The Art of the Usurped Crossover

DAREDEVIL #275-276, Marvel Comics, December 1989 to January 1990"Fuck you, I won't do what you tell me!" - Rage Against the Machine

It's summer and we're in the throes of crossover season (season? how about "crossover handful of years"?), when your favorite series is likely to get hijacked by an editorially mandated event. Quality drop, tone shifts, and it just looks like an expanded chapter of a crossover book you'd rather not be thinking about. So you can imagine how much I admire writers who nominally toe the line and take part in said crossover, but instead of phoning it in, craft something beautiful and unexpected from it. So that's the theme for this week.

To start us off: Acts of Vengeance. This was an actually pretty ok Marvel crossover based on the premise that all the major villains get together to trade opponents. Imagine a number of conversations like this:

Red Skull: Captain America keeps handing me my ass!

Doctor Doom: Well, he's got that metal shield, maybe Magneto can help you.

Magneto: Fuck you, you ugly Nazi bastard.

And so on...

The most memorable of these, for me, was Daredevil #275 and 276. I'm a big Daredevil fan to start with, but he gets to square off against Ultron. ULTRON. For those who don't know, this killer robot has his outside made of adamantium (read: the same metal Wolverine's bones and claws are made of) and regularly wipes his shiny metal ass with the Avengers. And I don't mean Hawkeye, Black Knight and Dr. Druid. I mean Iron Man, Hercules and Thor! How's a blind hard luck hero going to survive that?

When you think of Daredevil, people will usually think of Frank Miller, and with good reason. Maybe Denny O'Neil, or Bendis or Brubaker now, or perhaps the high profile though brief run by Kevin Smith. They don't think of Ann Nocenti. I do. Her run was literary, strange and magical, and it featured some of the best art on the book, period. I've fawned over John Romita Jr.'s art in these pages before, so I'll be brief: He is the best artist ever to work on Marvel's books. I've bought way too many comics based on the fact he was drawing them, and I don't usually put art before story.

But the story is still what makes this Act of Vengeance memorable. Instead of the by-the-numbers claptrap she was asked to deliver, Nocenti has practically Vertigo-ized Daredevil and used his fight with Ultron to discuss themes of identity.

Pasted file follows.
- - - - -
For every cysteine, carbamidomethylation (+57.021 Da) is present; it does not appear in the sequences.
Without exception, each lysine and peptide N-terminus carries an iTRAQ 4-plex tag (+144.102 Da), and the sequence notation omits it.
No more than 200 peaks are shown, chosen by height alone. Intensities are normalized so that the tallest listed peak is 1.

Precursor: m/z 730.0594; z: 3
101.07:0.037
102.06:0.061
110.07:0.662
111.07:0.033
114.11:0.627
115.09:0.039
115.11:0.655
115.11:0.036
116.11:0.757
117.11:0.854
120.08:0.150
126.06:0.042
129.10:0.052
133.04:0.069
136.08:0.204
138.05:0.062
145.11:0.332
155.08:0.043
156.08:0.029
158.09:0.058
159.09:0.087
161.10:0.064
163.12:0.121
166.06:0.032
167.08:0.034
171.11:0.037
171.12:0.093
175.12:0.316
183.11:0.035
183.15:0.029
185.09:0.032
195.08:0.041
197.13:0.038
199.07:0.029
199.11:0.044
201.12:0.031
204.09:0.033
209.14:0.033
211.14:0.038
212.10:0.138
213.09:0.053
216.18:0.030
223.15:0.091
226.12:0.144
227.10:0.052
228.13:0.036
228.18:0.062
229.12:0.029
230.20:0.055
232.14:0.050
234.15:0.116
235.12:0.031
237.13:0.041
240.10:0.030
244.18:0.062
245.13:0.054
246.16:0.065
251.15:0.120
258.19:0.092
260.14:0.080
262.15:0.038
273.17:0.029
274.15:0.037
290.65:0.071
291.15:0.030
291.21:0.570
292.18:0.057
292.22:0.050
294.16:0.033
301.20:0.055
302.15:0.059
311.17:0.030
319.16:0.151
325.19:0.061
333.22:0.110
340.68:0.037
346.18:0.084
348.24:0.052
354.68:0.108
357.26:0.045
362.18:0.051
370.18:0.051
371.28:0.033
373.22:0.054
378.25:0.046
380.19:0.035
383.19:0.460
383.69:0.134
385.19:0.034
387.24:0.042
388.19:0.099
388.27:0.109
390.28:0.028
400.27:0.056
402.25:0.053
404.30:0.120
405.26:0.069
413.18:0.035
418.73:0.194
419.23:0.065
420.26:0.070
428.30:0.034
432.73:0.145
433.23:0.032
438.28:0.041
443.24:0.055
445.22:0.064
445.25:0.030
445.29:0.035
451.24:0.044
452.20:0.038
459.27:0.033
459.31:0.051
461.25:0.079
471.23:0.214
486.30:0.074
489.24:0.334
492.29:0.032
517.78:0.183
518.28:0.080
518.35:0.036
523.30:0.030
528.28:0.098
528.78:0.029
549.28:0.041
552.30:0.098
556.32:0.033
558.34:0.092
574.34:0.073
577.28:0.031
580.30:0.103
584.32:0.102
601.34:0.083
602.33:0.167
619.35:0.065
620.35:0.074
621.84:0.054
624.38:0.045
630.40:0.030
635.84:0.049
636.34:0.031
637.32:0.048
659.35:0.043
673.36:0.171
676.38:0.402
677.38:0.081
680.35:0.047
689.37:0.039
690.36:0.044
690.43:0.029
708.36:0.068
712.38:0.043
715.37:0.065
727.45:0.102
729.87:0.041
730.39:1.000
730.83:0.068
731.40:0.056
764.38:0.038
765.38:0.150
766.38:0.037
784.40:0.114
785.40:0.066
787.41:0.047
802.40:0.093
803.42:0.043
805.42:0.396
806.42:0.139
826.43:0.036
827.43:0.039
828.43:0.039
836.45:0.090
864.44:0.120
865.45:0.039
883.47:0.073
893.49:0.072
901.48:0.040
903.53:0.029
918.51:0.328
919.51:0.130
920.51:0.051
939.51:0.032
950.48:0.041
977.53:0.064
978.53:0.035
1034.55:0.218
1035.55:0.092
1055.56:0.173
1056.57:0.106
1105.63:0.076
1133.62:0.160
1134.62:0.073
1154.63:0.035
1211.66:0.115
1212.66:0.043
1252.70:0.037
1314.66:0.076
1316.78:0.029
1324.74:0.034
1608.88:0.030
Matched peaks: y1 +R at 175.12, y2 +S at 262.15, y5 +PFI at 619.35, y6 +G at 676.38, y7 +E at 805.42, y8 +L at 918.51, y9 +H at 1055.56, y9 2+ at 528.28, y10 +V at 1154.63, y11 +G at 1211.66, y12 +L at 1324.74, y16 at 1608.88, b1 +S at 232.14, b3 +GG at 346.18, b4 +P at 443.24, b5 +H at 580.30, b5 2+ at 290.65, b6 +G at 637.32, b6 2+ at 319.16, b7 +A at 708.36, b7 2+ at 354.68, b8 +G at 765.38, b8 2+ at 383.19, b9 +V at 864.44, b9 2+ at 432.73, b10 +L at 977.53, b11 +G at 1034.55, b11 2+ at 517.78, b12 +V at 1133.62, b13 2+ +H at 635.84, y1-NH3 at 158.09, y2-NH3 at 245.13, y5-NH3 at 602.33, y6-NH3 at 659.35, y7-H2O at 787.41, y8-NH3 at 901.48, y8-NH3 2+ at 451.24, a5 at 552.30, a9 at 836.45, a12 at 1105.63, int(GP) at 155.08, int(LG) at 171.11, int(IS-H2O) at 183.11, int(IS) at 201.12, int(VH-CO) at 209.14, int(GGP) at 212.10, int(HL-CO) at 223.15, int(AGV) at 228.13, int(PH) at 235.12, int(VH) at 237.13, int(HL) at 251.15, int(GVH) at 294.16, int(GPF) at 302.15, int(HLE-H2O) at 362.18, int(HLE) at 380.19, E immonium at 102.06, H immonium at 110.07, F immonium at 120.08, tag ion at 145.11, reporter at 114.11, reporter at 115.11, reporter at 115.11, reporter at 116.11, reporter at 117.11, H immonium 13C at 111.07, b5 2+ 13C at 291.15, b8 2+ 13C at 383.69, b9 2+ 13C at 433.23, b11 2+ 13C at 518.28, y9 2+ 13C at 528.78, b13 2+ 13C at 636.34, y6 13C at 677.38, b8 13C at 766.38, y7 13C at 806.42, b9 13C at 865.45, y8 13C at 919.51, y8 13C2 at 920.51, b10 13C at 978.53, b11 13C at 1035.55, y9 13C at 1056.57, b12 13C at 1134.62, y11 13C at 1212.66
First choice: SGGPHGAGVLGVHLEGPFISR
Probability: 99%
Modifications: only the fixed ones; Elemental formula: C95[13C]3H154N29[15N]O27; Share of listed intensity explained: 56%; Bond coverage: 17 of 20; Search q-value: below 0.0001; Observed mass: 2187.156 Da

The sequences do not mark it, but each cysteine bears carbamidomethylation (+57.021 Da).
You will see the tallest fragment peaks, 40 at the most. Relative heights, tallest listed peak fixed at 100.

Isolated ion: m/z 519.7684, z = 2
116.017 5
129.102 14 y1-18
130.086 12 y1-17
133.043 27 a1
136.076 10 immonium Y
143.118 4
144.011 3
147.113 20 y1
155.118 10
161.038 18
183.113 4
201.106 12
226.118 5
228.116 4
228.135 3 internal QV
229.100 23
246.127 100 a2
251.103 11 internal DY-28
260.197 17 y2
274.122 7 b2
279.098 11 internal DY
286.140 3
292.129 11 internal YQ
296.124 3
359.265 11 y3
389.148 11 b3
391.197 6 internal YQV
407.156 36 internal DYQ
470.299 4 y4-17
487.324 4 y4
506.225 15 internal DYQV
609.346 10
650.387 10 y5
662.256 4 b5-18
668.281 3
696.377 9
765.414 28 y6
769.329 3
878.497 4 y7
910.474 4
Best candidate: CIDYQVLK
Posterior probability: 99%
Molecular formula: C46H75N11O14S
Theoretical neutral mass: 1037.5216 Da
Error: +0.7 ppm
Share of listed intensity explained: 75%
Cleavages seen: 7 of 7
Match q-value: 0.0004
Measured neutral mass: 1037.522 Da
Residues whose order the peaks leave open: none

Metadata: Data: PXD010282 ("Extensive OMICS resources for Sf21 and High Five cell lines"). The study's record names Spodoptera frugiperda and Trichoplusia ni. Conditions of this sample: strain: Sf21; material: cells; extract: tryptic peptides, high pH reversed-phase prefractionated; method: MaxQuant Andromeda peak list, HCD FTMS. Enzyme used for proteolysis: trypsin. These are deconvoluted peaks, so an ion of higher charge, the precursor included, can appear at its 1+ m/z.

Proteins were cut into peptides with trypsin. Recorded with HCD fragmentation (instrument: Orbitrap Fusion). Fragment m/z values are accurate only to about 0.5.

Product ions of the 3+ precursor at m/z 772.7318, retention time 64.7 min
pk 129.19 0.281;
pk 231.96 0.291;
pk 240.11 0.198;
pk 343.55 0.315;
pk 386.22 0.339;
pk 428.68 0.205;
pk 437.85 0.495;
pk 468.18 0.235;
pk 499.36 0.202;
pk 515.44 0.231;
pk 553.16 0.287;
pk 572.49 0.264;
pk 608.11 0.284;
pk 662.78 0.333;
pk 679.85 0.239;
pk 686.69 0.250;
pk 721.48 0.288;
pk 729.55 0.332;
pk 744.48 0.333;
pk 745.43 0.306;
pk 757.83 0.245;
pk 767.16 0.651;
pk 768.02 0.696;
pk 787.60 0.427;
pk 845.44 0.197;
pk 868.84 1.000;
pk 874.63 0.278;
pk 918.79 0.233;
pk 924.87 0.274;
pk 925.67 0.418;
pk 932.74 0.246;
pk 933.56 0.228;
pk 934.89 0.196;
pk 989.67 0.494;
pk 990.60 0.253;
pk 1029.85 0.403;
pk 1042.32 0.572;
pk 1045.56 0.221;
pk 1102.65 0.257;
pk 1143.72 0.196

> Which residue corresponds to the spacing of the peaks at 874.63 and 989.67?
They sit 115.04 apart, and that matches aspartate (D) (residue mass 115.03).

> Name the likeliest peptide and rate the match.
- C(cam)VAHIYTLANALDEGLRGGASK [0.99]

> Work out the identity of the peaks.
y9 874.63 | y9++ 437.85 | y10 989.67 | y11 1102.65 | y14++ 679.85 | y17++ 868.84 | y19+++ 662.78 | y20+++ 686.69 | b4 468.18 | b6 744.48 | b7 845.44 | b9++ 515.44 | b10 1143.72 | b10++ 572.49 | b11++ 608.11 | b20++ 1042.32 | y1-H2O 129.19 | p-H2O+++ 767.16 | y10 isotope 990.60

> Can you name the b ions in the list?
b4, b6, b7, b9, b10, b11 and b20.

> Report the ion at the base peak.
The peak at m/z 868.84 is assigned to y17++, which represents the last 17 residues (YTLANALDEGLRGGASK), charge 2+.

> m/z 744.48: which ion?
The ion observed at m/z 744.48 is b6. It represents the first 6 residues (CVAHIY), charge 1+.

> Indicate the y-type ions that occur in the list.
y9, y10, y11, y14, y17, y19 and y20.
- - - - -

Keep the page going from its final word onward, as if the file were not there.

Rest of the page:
The story goes that Doctor Doom puts Ultron-12 back together after his last defeat at the Avengers' hands, but programs him with the best bits of each of his versions. Ultron-13 thus has a pretty big multiple personality disorder problem. He fills a bag full of Ultron heads and comes to this conclusion:
He heads for upstate New York where Daredevil is taking a break from the superhero life (or trying to) and falls in love with Number 9, a genetically-created perfect girl whose subplot in Daredevil has just been interrupted by Marvel's editorial staff. As an artificial being, the naive Number 9 helps us empathize with Ultron. I think I feel more badly for Ultron than I do that robot in Short Circuit.
But despite the strong interior monologues, the shamanic cemetery of heads, and the exploration of what it means to be programmed (is there such a thing as free will?), we're not quite ready for the Vertigo style. So Daredevil climbs up the mountain of Ultron heads and whacks Ultron-13 with a stick until his head flies off and we get back to our regularly scheduled plotlines. That's what happens when your innards aren't made of adamantium and you still insist on showing them off.

Still, a great subversion of a crossover, and not the only time Nocenti's done it. Fight the power, girl!


Austin Gorton said…
"He is the best artist ever to work on Marvel's books. I've bought way too many comics based on the fact he was drawing them, and I don't usually put art before story."

I agree 100%; it's like you took the words right out of my mouth.

Also agreed that Nocenti and the "Acts" crossover were quite awesome. As you mentioned, I particularly liked the conflict between concentration camp-survivor Magneto and Nazi Red Skull, which culminated, I believe, with Magneto locking Red Skull in a basement or something (it was cooler than I'm making it sound).
Unknown said…
Nocenti had one of the most underrated runs on a comics. I think she did some crazy stories with the inhumans, mephisto, typhoid mary. Great stories and now that you mentioned it, they did kind of have a "Vertigo" feel to them.
Unknown said…
I think I would like those stories alot more today then I did at the time.

I disliked the Nocenti / JRJR Daredevil at first because of a post-Miller hangover on my part, and shortly thereafter I stopped reading Marvel altogether, so alot of those stories got ignored by yours truly.

Nice writeup. I would never think that an Ultron story in Daredevil would work, but now I'm convinced.
Siskoid said…
That DD run was so unusual, I was immediately charmed by it, even coming off the Borg Again storyline which had gotten me into this book.